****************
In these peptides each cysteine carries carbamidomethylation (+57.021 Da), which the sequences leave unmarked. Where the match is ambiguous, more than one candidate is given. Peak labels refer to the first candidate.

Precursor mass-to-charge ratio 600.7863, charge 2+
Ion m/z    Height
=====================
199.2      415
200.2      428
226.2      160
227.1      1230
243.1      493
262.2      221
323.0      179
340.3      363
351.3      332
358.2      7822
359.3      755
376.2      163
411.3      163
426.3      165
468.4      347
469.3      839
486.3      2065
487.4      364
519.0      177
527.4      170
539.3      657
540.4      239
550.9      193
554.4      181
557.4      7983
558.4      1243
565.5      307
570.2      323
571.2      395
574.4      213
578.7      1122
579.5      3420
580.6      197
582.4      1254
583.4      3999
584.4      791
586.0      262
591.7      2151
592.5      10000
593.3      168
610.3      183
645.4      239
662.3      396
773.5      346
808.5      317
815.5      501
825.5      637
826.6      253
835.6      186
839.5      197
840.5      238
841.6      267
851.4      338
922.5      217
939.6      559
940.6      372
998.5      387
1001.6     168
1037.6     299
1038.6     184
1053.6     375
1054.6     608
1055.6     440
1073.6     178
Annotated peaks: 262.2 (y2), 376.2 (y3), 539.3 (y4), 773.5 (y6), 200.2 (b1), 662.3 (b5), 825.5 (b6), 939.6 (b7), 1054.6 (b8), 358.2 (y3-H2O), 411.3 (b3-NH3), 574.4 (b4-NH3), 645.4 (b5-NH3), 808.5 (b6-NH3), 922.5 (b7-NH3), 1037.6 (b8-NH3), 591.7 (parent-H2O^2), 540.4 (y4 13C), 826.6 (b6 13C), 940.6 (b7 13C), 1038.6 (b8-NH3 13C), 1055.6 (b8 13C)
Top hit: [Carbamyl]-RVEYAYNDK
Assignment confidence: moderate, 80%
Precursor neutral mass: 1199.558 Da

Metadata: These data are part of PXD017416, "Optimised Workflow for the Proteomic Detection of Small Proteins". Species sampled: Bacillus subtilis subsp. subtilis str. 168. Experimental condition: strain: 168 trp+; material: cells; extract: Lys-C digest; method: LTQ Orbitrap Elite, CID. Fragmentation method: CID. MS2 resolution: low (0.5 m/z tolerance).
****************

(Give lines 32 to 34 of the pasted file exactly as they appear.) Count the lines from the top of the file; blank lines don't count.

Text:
570.2      323
571.2      395
574.4      213